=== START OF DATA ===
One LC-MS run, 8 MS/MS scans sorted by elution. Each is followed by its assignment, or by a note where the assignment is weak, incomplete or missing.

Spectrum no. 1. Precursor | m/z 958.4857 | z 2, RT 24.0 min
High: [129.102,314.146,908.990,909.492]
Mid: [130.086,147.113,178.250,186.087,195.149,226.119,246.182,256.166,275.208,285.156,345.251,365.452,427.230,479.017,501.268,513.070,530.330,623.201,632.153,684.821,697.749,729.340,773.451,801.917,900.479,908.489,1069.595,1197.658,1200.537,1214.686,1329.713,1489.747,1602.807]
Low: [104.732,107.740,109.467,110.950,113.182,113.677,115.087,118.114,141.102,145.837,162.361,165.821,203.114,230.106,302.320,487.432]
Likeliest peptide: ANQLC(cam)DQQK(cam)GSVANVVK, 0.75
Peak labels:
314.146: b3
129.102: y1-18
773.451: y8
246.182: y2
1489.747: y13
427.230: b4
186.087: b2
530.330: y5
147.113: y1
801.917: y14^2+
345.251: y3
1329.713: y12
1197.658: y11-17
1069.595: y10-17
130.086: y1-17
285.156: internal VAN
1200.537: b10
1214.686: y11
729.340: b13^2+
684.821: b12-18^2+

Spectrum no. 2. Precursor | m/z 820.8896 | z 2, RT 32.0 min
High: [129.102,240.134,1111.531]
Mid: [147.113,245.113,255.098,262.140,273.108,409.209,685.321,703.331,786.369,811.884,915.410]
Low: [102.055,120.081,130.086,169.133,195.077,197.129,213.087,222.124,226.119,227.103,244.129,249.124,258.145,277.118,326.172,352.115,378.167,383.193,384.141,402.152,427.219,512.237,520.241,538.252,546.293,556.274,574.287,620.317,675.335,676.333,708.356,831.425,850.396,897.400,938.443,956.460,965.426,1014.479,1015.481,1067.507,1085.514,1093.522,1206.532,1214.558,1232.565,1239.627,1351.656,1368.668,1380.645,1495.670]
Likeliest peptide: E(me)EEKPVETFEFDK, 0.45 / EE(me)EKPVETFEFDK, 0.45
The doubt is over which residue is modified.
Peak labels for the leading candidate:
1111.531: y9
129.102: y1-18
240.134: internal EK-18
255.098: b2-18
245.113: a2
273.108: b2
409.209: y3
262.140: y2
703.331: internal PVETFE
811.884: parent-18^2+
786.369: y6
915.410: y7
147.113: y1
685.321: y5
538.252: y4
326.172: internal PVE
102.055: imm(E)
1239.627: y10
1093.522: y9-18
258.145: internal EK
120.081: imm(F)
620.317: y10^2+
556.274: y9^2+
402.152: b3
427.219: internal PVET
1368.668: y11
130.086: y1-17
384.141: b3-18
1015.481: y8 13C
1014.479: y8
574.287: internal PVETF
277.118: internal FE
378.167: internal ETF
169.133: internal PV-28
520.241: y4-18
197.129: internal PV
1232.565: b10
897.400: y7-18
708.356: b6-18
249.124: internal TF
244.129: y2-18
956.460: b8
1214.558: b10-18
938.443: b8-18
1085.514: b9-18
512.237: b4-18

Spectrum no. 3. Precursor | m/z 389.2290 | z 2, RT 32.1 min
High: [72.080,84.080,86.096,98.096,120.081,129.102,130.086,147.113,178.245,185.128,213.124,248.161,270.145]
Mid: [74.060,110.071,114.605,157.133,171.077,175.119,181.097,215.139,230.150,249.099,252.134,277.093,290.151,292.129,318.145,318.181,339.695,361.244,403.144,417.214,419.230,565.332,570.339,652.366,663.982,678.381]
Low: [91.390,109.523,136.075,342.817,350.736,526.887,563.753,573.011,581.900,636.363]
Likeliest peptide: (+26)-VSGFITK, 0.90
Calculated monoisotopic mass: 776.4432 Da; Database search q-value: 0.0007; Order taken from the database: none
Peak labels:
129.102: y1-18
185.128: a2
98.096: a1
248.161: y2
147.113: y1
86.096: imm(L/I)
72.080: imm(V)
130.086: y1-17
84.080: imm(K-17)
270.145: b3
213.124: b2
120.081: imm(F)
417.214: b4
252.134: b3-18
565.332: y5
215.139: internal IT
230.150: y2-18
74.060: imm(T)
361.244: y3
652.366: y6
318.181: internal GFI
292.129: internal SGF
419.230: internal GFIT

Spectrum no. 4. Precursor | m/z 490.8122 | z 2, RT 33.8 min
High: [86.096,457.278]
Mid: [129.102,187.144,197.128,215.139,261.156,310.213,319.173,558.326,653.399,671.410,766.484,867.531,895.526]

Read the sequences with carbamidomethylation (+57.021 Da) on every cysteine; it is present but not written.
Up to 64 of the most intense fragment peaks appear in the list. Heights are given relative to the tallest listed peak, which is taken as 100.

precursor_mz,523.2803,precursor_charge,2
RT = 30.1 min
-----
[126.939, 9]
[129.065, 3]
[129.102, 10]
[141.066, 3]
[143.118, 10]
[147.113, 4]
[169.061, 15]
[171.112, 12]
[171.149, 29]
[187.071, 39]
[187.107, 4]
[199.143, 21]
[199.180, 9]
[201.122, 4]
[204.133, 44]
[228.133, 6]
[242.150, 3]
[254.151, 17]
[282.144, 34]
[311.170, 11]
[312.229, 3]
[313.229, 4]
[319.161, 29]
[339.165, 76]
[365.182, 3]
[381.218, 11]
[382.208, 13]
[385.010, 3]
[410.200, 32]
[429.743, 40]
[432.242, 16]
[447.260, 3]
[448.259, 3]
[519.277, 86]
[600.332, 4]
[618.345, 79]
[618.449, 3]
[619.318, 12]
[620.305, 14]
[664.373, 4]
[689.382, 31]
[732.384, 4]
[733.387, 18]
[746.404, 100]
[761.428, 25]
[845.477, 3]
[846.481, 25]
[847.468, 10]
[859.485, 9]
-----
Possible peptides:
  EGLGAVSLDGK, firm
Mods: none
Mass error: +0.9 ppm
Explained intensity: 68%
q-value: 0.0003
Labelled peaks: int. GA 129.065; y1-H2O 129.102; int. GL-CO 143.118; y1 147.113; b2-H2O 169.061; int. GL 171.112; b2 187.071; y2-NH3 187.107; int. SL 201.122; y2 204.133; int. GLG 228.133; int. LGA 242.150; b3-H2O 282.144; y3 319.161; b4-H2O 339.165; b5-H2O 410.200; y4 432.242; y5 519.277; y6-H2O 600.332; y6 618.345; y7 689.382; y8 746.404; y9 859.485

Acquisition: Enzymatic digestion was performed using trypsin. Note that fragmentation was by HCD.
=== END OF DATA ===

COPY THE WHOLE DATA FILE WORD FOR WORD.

One LC-MS run, 8 MS/MS scans sorted by elution. Each is followed by its assignment, or by a note where the assignment is weak, incomplete or missing.

Spectrum no. 1. Precursor | m/z 958.4857 | z 2, RT 24.0 min
High: [129.102,314.146,908.990,909.492]
Mid: [130.086,147.113,178.250,186.087,195.149,226.119,246.182,256.166,275.208,285.156,345.251,365.452,427.230,479.017,501.268,513.070,530.330,623.201,632.153,684.821,697.749,729.340,773.451,801.917,900.479,908.489,1069.595,1197.658,1200.537,1214.686,1329.713,1489.747,1602.807]
Low: [104.732,107.740,109.467,110.950,113.182,113.677,115.087,118.114,141.102,145.837,162.361,165.821,203.114,230.106,302.320,487.432]
Likeliest peptide: ANQLC(cam)DQQK(cam)GSVANVVK, 0.75
Peak labels:
314.146: b3
129.102: y1-18
773.451: y8
246.182: y2
1489.747: y13
427.230: b4
186.087: b2
530.330: y5
147.113: y1
801.917: y14^2+
345.251: y3
1329.713: y12
1197.658: y11-17
1069.595: y10-17
130.086: y1-17
285.156: internal VAN
1200.537: b10
1214.686: y11
729.340: b13^2+
684.821: b12-18^2+

Spectrum no. 2. Precursor | m/z 820.8896 | z 2, RT 32.0 min
High: [129.102,240.134,1111.531]
Mid: [147.113,245.113,255.098,262.140,273.108,409.209,685.321,703.331,786.369,811.884,915.410]
Low: [102.055,120.081,130.086,169.133,195.077,197.129,213.087,222.124,226.119,227.103,244.129,249.124,258.145,277.118,326.172,352.115,378.167,383.193,384.141,402.152,427.219,512.237,520.241,538.252,546.293,556.274,574.287,620.317,675.335,676.333,708.356,831.425,850.396,897.400,938.443,956.460,965.426,1014.479,1015.481,1067.507,1085.514,1093.522,1206.532,1214.558,1232.565,1239.627,1351.656,1368.668,1380.645,1495.670]
Likeliest peptide: E(me)EEKPVETFEFDK, 0.45 / EE(me)EKPVETFEFDK, 0.45
The doubt is over which residue is modified.
Peak labels for the leading candidate:
1111.531: y9
129.102: y1-18
240.134: internal EK-18
255.098: b2-18
245.113: a2
273.108: b2
409.209: y3
262.140: y2
703.331: internal PVETFE
811.884: parent-18^2+
786.369: y6
915.410: y7
147.113: y1
685.321: y5
538.252: y4
326.172: internal PVE
102.055: imm(E)
1239.627: y10
1093.522: y9-18
258.145: internal EK
120.081: imm(F)
620.317: y10^2+
556.274: y9^2+
402.152: b3
427.219: internal PVET
1368.668: y11
130.086: y1-17
384.141: b3-18
1015.481: y8 13C
1014.479: y8
574.287: internal PVETF
277.118: internal FE
378.167: internal ETF
169.133: internal PV-28
520.241: y4-18
197.129: internal PV
1232.565: b10
897.400: y7-18
708.356: b6-18
249.124: internal TF
244.129: y2-18
956.460: b8
1214.558: b10-18
938.443: b8-18
1085.514: b9-18
512.237: b4-18

Spectrum no. 3. Precursor | m/z 389.2290 | z 2, RT 32.1 min
High: [72.080,84.080,86.096,98.096,120.081,129.102,130.086,147.113,178.245,185.128,213.124,248.161,270.145]
Mid: [74.060,110.071,114.605,157.133,171.077,175.119,181.097,215.139,230.150,249.099,252.134,277.093,290.151,292.129,318.145,318.181,339.695,361.244,403.144,417.214,419.230,565.332,570.339,652.366,663.982,678.381]
Low: [91.390,109.523,136.075,342.817,350.736,526.887,563.753,573.011,581.900,636.363]
Likeliest peptide: (+26)-VSGFITK, 0.90
Calculated monoisotopic mass: 776.4432 Da; Database search q-value: 0.0007; Order taken from the database: none
Peak labels:
129.102: y1-18
185.128: a2
98.096: a1
248.161: y2
147.113: y1
86.096: imm(L/I)
72.080: imm(V)
130.086: y1-17
84.080: imm(K-17)
270.145: b3
213.124: b2
120.081: imm(F)
417.214: b4
252.134: b3-18
565.332: y5
215.139: internal IT
230.150: y2-18
74.060: imm(T)
361.244: y3
652.366: y6
318.181: internal GFI
292.129: internal SGF
419.230: internal GFIT

Spectrum no. 4. Precursor | m/z 490.8122 | z 2, RT 33.8 min
High: [86.096,457.278]
Mid: [129.102,187.144,197.128,215.139,261.156,310.213,319.173,558.326,653.399,671.410,766.484,867.531,895.526]

Read the sequences with carbamidomethylation (+57.021 Da) on every cysteine; it is present but not written.
Up to 64 of the most intense fragment peaks appear in the list. Heights are given relative to the tallest listed peak, which is taken as 100.

precursor_mz,523.2803,precursor_charge,2
RT = 30.1 min
-----
[126.939, 9]
[129.065, 3]
[129.102, 10]
[141.066, 3]
[143.118, 10]
[147.113, 4]
[169.061, 15]
[171.112, 12]
[171.149, 29]
[187.071, 39]
[187.107, 4]
[199.143, 21]
[199.180, 9]
[201.122, 4]
[204.133, 44]
[228.133, 6]
[242.150, 3]
[254.151, 17]
[282.144, 34]
[311.170, 11]
[312.229, 3]
[313.229, 4]
[319.161, 29]
[339.165, 76]
[365.182, 3]
[381.218, 11]
[382.208, 13]
[385.010, 3]
[410.200, 32]
[429.743, 40]
[432.242, 16]
[447.260, 3]
[448.259, 3]
[519.277, 86]
[600.332, 4]
[618.345, 79]
[618.449, 3]
[619.318, 12]
[620.305, 14]
[664.373, 4]
[689.382, 31]
[732.384, 4]
[733.387, 18]
[746.404, 100]
[761.428, 25]
[845.477, 3]
[846.481, 25]
[847.468, 10]
[859.485, 9]
-----
Possible peptides:
  EGLGAVSLDGK, firm
Mods: none
Mass error: +0.9 ppm
Explained intensity: 68%
q-value: 0.0003
Labelled peaks: int. GA 129.065; y1-H2O 129.102; int. GL-CO 143.118; y1 147.113; b2-H2O 169.061; int. GL 171.112; b2 187.071; y2-NH3 187.107; int. SL 201.122; y2 204.133; int. GLG 228.133; int. LGA 242.150; b3-H2O 282.144; y3 319.161; b4-H2O 339.165; b5-H2O 410.200; y4 432.242; y5 519.277; y6-H2O 600.332; y6 618.345; y7 689.382; y8 746.404; y9 859.485

Acquisition: Enzymatic digestion was performed using trypsin. Note that fragmentation was by HCD.